How immigrants are redefining 'American' in Southern California

Love, L.A. style: 'Mijo he's very handsome and SO tall! And, he's white!...Marry him!'

Photo by Anz-i/Flickr (Creative Commons)


It's no longer a news flash that interracial and interethnic relationships and families are on the rise as the nation goes the way of Los Angeles, becoming increasingly multiethnic.

But what is life in these relationships like behind closed doors, as couples navigate the challenges of work, children, in-laws, even different ways of communicating?

Tomorrow evening, I’ll be moderating a community forum at KPCC in which several couples will share their own experiences. Until then, I’m offering some sneak peeks on this site, as couples who are participating share a bit about themselves in mini-Q&A interviews.

Today’s couple: KPCC's OffRamp host John Rabe and Julian Bermudez, a producer of art exhibits. For a same-sex couple, some of the intercultural challenges are the same as those of male-female couples, others quite different. (There are in-law issues just the same, but they might have more to do with what a staunchly old-country mother tolerates, for example.)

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Love, L.A. style: A Korean-Armenian couple dishes on romance, food, in-laws and 'the dowry'

Photo by qthomasbower/Flickr (Creative Commons)


We’ve all seen the statistics and the stories by now: Interracial and interethnic relationships and families are on the rise, the product of an increasingly multicultural United States. A Pew Research Center report last February charted a growing number of interracial marriages, with 15.1 percent of new marriages in 2010 being between spouses of different races or ethnicities.

But what is life in these relationships like behind closed doors, as couples navigate the challenges of work, children, in-laws, communication - even when English is their first language - as viewed through the lenses of different cultural backgrounds?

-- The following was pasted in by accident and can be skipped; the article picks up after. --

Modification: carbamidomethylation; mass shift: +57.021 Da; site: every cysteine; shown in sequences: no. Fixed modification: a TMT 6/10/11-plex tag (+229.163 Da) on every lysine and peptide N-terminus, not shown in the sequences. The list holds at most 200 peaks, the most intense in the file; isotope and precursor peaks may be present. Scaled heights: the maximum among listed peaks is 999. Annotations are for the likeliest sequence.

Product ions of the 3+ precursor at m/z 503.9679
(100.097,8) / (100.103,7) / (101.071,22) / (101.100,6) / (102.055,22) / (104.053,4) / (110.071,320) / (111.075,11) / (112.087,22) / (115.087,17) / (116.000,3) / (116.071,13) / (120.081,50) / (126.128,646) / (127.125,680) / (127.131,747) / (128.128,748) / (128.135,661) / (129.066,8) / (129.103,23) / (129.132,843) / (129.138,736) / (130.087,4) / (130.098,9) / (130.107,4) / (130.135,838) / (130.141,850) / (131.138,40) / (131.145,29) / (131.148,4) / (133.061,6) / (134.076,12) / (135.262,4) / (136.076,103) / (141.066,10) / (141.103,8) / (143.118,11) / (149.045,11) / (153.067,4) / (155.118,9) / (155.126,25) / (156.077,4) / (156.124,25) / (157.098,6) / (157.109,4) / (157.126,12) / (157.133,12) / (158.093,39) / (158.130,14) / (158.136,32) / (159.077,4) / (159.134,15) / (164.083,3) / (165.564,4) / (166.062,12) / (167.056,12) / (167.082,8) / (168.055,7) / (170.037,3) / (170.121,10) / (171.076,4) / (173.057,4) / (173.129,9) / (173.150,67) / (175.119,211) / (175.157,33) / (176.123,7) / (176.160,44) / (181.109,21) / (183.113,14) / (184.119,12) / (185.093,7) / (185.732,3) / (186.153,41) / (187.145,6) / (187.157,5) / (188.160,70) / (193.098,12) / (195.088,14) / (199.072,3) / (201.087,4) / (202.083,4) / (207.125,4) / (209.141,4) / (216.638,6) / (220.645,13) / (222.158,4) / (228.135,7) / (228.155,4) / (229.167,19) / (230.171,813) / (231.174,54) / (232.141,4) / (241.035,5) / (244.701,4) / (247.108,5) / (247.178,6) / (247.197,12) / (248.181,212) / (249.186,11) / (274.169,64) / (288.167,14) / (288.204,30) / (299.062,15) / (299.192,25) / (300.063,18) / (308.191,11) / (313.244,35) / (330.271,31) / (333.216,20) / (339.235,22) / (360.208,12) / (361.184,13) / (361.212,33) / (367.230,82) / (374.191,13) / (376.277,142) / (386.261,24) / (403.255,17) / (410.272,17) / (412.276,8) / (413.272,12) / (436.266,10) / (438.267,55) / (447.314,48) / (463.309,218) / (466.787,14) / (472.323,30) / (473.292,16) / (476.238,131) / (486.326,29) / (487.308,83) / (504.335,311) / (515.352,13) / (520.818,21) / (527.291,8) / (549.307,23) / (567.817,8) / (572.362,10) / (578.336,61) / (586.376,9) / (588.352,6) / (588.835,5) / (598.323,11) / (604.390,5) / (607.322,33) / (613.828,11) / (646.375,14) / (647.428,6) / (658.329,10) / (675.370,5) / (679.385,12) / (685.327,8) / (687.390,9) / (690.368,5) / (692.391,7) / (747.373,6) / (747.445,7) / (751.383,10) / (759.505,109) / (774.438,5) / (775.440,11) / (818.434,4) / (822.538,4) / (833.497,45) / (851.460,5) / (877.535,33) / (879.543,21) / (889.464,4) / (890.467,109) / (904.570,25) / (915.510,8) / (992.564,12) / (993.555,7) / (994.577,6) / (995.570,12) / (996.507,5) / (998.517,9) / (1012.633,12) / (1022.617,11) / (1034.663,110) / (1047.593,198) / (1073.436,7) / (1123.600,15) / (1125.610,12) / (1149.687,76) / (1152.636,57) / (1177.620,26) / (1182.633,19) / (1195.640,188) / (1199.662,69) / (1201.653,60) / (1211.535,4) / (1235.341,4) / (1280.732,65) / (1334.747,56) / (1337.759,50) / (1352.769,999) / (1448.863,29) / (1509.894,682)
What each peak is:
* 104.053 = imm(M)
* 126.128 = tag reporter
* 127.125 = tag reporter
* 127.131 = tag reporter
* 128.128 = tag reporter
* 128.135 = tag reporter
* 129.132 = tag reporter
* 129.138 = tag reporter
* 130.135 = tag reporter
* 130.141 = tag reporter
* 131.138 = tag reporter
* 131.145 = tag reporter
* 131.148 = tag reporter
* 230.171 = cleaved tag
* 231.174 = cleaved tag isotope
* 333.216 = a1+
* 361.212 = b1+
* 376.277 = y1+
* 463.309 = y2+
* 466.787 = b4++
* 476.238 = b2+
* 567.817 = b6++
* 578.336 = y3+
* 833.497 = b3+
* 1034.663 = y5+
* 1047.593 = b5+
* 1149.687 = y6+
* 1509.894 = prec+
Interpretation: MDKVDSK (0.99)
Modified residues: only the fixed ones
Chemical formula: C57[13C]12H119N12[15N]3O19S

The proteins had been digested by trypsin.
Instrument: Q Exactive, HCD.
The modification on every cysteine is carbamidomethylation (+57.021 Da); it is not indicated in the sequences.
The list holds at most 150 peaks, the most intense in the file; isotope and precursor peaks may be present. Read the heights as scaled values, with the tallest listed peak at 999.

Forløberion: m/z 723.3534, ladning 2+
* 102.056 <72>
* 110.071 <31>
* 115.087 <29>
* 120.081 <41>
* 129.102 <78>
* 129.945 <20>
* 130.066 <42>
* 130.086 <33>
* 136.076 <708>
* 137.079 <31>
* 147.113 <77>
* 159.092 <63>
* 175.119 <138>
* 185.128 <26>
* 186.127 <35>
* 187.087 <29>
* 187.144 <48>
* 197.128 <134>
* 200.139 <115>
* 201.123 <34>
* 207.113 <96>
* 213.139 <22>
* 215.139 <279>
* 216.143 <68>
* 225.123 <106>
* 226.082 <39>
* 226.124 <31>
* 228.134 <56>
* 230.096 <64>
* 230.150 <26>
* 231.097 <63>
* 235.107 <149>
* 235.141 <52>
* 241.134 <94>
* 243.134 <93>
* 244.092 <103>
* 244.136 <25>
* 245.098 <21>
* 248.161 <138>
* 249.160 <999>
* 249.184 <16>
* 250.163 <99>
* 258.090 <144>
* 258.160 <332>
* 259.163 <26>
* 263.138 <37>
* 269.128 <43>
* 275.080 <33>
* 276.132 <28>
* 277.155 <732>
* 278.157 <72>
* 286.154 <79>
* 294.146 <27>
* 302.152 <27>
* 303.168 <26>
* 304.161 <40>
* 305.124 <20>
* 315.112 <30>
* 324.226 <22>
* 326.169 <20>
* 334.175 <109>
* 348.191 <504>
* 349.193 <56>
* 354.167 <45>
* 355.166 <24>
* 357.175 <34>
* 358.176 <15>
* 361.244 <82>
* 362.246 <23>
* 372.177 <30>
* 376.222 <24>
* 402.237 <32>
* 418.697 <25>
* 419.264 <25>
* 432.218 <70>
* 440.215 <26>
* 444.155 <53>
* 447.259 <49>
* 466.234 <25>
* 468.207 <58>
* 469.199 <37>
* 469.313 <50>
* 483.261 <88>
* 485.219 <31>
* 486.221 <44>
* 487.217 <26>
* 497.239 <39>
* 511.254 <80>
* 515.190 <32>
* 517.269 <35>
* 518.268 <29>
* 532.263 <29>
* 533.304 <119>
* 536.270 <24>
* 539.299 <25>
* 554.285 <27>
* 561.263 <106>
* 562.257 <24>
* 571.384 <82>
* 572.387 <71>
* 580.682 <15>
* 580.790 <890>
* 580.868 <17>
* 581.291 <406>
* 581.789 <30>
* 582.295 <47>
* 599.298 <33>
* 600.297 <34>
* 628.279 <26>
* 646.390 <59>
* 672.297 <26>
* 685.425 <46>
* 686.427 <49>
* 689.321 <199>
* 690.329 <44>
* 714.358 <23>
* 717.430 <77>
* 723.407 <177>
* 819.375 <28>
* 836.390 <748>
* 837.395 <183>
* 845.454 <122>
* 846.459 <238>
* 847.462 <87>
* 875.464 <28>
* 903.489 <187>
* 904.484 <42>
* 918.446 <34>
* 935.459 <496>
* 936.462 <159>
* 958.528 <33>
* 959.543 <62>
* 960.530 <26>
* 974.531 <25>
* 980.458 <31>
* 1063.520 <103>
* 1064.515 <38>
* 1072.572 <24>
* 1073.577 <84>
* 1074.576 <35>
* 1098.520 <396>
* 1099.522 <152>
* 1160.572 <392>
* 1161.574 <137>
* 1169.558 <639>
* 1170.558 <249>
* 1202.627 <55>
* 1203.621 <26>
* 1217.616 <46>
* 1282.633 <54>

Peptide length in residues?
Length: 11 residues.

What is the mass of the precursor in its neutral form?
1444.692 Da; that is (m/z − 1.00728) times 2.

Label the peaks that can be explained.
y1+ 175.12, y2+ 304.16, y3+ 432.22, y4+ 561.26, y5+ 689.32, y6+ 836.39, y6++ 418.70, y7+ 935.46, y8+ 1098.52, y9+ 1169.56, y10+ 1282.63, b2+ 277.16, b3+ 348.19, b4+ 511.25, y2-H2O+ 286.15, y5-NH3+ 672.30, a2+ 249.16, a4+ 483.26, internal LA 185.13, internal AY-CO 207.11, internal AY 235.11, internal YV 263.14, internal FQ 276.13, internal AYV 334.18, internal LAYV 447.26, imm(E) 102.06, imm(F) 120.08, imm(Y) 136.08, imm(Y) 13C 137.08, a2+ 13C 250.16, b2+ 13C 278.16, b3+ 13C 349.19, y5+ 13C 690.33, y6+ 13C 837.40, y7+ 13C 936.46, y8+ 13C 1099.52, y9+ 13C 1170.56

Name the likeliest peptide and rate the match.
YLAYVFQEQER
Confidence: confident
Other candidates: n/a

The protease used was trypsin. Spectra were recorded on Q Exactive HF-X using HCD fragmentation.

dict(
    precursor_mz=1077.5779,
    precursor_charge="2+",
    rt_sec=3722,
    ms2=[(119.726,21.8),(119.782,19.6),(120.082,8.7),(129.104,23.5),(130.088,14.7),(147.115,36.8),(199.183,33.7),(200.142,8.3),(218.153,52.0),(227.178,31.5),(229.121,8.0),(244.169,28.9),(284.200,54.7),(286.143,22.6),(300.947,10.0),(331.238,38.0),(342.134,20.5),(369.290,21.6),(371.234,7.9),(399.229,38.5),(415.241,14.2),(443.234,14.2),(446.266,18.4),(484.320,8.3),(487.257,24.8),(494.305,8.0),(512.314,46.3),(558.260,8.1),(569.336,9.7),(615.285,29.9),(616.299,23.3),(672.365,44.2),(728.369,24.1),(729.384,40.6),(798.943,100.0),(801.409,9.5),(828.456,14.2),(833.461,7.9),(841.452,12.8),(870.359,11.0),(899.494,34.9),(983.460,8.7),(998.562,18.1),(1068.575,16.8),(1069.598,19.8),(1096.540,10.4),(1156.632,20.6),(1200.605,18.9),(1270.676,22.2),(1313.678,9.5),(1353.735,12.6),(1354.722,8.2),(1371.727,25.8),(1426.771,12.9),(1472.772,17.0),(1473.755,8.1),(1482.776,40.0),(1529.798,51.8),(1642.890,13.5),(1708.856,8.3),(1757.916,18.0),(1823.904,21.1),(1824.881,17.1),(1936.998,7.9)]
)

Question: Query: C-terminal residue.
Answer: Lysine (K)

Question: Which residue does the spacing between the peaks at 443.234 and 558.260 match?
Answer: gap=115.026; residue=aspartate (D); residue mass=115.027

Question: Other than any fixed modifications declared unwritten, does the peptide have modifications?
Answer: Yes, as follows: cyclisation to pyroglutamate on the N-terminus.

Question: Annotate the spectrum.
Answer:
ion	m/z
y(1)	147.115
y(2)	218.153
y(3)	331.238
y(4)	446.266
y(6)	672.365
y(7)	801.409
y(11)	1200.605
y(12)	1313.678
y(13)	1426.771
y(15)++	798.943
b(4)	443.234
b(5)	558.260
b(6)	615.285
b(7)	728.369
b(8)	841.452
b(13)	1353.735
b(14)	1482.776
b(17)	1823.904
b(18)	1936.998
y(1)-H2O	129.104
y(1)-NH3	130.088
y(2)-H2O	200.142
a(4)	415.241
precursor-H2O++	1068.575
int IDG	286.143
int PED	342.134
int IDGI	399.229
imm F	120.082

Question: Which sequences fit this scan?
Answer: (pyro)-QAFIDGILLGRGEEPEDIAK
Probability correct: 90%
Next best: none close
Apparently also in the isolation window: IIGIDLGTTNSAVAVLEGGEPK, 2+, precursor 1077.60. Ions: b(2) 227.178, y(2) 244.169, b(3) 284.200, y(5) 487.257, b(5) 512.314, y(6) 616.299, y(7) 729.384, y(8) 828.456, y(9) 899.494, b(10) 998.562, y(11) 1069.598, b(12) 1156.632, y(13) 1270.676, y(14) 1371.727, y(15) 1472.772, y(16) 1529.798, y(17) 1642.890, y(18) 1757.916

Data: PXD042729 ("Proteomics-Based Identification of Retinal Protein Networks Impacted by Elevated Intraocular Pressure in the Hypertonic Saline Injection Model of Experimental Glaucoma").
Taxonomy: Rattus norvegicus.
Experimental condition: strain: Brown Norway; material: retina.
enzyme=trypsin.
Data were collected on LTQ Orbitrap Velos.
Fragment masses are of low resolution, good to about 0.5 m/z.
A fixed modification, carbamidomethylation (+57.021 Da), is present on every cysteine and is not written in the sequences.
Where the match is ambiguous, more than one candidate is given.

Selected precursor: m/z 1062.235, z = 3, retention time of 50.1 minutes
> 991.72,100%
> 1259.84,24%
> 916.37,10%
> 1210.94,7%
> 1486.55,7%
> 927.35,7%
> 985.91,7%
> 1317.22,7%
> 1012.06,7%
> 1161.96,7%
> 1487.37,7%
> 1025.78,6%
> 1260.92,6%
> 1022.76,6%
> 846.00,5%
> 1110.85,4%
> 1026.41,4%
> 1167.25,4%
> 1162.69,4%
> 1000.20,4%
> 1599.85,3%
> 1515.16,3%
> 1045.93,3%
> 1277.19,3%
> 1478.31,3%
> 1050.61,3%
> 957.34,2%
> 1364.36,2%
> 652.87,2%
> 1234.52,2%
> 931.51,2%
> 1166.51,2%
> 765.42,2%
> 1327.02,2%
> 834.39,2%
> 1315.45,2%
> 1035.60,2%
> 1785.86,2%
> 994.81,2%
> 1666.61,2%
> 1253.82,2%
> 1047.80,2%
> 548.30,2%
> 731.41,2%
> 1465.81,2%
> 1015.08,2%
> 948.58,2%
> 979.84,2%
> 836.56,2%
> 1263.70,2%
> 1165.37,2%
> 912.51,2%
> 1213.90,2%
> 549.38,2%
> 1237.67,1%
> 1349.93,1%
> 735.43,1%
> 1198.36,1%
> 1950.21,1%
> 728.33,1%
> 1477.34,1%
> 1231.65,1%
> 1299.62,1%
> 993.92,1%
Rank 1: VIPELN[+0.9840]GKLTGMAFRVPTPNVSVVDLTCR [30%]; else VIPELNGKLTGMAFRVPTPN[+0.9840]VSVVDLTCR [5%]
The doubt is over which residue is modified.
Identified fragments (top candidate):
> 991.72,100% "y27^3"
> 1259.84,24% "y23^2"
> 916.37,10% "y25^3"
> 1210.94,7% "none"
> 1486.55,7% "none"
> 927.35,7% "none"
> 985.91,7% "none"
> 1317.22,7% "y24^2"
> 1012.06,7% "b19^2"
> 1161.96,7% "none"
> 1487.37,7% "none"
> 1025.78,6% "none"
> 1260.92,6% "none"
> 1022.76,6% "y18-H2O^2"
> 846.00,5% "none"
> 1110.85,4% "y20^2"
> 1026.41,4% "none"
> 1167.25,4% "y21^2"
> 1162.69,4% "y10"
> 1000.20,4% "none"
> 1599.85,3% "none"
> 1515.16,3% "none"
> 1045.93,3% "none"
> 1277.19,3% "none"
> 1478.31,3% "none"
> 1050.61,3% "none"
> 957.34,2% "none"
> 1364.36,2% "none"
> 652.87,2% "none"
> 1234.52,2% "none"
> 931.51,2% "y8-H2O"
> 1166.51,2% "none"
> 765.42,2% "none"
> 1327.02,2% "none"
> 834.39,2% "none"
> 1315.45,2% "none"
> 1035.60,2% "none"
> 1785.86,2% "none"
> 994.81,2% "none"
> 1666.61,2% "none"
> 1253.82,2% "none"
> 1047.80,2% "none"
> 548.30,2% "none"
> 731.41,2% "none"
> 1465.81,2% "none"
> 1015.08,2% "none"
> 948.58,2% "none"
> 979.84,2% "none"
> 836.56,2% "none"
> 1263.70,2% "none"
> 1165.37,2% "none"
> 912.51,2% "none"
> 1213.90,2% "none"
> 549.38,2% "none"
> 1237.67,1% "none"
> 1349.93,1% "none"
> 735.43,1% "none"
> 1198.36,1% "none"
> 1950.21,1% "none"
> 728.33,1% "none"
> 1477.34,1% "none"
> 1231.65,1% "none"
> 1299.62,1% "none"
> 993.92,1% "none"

This coming Thursday, May 31, I’ll be moderating a community forum at KPCC in which several couples will share their own experiences. Until then, I'll be offering some sneak peeks on this site, as couples who are participating share a bit about themselves in mini-Q&A interviews.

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Seeking, losing and finding 'Love, InshAllah'

Photo by David Campbell/Flickr (Creative Commons)


How do American Muslim women navigate love, culture and identity?  KPCC's Yasmin Nouh gives us a glimpse in this Q&A with the co-editor of a new anthology of Muslim women's personal stories.

"Love, InshAllah: The Secret Love Lives of American Muslim Women," is an anthology of 25 love stories told by American Muslim women from different backgrounds – black, white, Arab, converts, lesbians, Sunni, Shia, South Asian. Editors Ayesha Mattu and Nura Maznavi say they compiled them to dispel stereotypes that Muslim women are generally repressed, forced into arranged marriages, or live loveless lives dictated by men.

Each tale is more than a simple love story, with complex underlying themes that these women face as they navigate hybrid identities while searching for a sense of belonging as Muslims - and as the children of immigrants, in many cases - in the United States.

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Interracial marriage: Who is most likely to 'marry out,' and where

Photo by WolfS♡ul/Flickr (Creative Commons)


A popular Q&A on this site last year explored who is more or less likely to marry outside their own racial or ethnic group, why, and where in the U.S. they are more likely to do it. Now, the Pew Research Center has further distilled the data on multicultural love.

The new Pew report charts the rise of interracial marriage, with the share of new marriages between spouses of different races or ethnicities having gone up to 15.1 % in 2010. The overall share of existing interracial or inter-ethnic marriages stands at 8.4 percent, an all-time high. It's a far cry from 1980, when only 3 percent of all marriages and less than 7 percent of new ones involved partners of different racial or ethnic groups.

Why the difference? Changing demographics play a part, but in its summary, Pew attributes the trend in part also to changing attitudes, with more than four in ten Americans saying that "more people of different races marrying each other has been a change for the better in our society, while only about one-in-ten think it is a change for the worse." Now for the details:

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